In line three, I believe Dogen is verifying our human state as part of this whole world. And the whole world verifies each and everything thing. The true nature of no-self is to understand one’s place in and with the whole world.

What or who steps forward? What or who turns within? Isn’t this the yin and yang of each being? Do we step forward? Or turn inward? Both? What do you see? Who or what verifies and joins us? Like Kannon, who hears the cries of the world, the world cries out the Buddha Way.

An Immovable Rock

Posted by on Feb 26, 2015 in Blog | 0 comments

David Chadwick tells this story about Suzuki Roshi in To Shine One Corner of the World:

There was a big boulder in the Tassajara creek that Suzuki Roshi said he wanted for his rock garden. Every day four or five of us went down to the creek during the silent work period and struggled to move the boulder by various devices and means. Each one of us was secure in the knowledge that somehow we were going to move that stone to his rock garden, which was quite a distance away. After a week the rock hadn’t budged, but no one was about to break the silence or give up. One day Suzuki Roshi came down to the creek and struggled along with us. Some visitors called down from the bridge to ask what we were doing.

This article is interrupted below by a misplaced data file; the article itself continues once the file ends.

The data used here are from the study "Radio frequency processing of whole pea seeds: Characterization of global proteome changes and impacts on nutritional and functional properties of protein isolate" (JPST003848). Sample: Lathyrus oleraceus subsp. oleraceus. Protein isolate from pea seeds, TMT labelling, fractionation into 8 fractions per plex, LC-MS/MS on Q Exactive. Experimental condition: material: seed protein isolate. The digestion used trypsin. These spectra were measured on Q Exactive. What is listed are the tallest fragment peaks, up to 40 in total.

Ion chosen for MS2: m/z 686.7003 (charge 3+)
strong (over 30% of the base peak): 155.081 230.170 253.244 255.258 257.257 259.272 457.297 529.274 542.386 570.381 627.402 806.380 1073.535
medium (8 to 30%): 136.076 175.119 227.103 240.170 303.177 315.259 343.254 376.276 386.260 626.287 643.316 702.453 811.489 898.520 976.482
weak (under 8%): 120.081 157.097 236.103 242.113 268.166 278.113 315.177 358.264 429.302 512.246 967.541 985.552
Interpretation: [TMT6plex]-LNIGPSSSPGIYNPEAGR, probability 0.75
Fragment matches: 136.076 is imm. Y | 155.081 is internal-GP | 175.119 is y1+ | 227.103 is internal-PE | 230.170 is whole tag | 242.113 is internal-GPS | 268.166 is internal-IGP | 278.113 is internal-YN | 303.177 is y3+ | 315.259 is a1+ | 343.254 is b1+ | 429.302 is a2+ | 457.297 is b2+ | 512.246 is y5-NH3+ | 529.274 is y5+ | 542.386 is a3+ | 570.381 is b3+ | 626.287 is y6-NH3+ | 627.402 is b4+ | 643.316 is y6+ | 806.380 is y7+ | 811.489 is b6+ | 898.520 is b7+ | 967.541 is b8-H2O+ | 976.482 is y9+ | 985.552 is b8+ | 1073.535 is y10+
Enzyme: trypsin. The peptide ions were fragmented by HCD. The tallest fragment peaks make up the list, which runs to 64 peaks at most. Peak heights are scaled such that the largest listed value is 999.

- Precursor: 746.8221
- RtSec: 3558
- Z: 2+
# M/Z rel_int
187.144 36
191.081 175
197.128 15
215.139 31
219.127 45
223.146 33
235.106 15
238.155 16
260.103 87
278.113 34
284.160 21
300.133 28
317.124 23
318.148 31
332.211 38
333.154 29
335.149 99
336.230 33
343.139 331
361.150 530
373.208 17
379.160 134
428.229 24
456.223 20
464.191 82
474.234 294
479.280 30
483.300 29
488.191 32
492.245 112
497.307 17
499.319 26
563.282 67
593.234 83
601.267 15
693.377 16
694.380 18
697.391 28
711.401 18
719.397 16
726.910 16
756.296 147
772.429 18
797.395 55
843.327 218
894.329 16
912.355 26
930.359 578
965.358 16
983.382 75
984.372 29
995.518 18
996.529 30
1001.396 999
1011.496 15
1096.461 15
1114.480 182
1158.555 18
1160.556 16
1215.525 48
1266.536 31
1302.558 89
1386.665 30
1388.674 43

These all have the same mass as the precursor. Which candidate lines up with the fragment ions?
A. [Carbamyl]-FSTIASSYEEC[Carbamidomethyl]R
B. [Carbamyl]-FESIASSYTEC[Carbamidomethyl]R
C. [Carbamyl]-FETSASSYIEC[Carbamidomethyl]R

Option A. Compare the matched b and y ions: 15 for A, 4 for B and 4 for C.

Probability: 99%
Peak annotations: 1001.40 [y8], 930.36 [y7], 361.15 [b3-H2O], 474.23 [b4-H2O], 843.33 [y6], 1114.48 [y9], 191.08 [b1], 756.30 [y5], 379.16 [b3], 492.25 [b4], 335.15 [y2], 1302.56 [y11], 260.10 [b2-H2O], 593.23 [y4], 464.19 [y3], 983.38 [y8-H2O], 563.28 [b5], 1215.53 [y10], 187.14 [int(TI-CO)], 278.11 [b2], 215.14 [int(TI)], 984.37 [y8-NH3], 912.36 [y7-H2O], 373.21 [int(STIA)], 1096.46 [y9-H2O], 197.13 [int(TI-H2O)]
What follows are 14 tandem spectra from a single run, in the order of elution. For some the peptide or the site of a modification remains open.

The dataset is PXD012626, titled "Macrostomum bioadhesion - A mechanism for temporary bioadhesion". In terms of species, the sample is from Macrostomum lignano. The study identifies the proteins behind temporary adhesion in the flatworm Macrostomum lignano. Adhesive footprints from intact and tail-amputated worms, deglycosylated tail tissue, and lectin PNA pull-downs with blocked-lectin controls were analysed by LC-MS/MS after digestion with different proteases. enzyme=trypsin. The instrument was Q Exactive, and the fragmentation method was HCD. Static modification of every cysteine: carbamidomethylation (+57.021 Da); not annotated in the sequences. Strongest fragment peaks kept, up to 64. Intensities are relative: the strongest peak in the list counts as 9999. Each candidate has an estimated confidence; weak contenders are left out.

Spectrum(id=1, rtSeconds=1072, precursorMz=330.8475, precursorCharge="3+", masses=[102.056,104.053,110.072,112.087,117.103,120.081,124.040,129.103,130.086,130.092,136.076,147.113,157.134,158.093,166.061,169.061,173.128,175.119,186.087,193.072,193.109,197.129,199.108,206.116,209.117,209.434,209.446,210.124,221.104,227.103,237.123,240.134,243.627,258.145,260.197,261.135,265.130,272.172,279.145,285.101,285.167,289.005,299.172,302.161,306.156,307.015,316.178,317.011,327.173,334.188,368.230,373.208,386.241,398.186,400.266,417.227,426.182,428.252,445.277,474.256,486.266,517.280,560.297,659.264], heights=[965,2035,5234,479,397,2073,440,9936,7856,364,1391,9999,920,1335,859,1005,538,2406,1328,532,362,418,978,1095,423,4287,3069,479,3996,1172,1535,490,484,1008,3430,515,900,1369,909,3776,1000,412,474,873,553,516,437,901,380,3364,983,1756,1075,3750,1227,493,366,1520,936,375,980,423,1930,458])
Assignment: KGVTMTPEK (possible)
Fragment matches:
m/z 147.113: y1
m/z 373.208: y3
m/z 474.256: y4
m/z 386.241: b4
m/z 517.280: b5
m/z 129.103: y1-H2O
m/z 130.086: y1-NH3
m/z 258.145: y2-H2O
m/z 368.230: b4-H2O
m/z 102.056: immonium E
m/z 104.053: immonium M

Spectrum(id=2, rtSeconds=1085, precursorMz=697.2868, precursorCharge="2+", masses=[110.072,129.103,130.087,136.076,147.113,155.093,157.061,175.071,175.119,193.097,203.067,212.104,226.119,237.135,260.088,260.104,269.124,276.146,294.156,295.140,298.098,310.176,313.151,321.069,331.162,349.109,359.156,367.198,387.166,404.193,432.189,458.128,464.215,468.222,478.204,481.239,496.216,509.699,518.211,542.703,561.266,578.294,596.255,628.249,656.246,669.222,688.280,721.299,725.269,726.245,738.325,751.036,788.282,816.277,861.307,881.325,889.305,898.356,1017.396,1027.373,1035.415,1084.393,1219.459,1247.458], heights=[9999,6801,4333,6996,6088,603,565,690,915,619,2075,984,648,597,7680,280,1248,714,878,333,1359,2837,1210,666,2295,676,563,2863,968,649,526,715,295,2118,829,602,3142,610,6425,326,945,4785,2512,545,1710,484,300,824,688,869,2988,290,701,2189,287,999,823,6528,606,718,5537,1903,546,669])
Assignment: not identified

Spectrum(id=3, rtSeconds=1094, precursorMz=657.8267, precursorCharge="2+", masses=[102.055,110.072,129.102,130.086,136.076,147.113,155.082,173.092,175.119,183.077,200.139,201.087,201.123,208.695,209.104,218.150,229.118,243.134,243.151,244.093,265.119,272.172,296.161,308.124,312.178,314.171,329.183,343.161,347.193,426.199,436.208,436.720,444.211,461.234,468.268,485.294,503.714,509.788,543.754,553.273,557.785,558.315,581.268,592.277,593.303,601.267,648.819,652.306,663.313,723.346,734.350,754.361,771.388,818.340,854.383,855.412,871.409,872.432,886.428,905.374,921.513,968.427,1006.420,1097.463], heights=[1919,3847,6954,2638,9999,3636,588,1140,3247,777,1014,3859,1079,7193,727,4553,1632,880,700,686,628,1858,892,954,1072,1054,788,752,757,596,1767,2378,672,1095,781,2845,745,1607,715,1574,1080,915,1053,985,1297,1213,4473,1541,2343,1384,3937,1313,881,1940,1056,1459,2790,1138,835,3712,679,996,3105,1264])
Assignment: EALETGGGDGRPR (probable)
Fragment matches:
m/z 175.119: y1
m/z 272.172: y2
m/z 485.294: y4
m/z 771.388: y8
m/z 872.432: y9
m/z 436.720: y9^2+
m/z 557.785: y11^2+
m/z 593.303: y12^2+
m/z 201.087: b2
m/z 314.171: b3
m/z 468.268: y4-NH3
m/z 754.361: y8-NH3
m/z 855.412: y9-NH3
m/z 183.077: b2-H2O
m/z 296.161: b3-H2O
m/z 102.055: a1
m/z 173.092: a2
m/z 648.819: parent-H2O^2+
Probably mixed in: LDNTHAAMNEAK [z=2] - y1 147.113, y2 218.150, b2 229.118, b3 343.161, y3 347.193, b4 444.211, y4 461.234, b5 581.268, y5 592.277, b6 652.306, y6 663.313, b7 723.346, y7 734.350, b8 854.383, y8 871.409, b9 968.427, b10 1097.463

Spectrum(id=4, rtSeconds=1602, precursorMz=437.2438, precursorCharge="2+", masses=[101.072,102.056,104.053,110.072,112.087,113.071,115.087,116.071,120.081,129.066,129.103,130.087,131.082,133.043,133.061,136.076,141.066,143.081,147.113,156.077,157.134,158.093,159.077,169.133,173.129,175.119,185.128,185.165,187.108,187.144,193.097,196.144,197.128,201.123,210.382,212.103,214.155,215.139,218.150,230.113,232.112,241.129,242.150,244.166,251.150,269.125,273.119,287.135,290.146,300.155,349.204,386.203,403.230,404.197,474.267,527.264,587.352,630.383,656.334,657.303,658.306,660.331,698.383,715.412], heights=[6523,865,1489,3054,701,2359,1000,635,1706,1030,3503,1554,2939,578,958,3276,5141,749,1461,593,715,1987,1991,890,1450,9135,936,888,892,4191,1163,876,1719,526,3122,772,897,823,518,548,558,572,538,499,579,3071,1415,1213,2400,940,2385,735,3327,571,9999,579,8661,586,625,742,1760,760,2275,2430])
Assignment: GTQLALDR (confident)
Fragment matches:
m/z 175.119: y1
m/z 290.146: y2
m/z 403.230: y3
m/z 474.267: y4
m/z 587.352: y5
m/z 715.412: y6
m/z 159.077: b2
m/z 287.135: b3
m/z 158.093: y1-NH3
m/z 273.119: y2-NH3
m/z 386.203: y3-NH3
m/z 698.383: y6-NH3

Suzuki Roshi called up, “We don’t know!”


Shinshu s Commentary:

We hear a lot about “don’t know” in Zen. What kind of “don’t know” is this? When we have a problem that just doesn’t seem to have an answer “don’t know” is the place to be. When we are beside ourselves and can’t find any solution, then “don’t know.” Why? “Don’t know” is an open mind, a ready mind, a relaxed mind. “Don’t know” is saying “I don’t know.” When we can admit that, a certain ease may come. We may look to others and consider and see what we had not seen before.

Suzuki Roshi worked with his students with a sense of solidarity and perhaps he thought he could help. His help was probably practical, but his humor and “don’t know” was the teaching. Maybe the rock is a metaphor for our life. We do this, we do that. Is it moving? Is it helping? What kind of mind do we bring to this life? Is it fixed? Is it rigid? Does it matter if the rock is moved? Maybe, maybe not. We always come back to the circumstances. But whatever the circumstances, the mind of “don’t know” will always be helpful.

Did the rock ever make it to the garden, “I don’t know.” But, I suspect it did.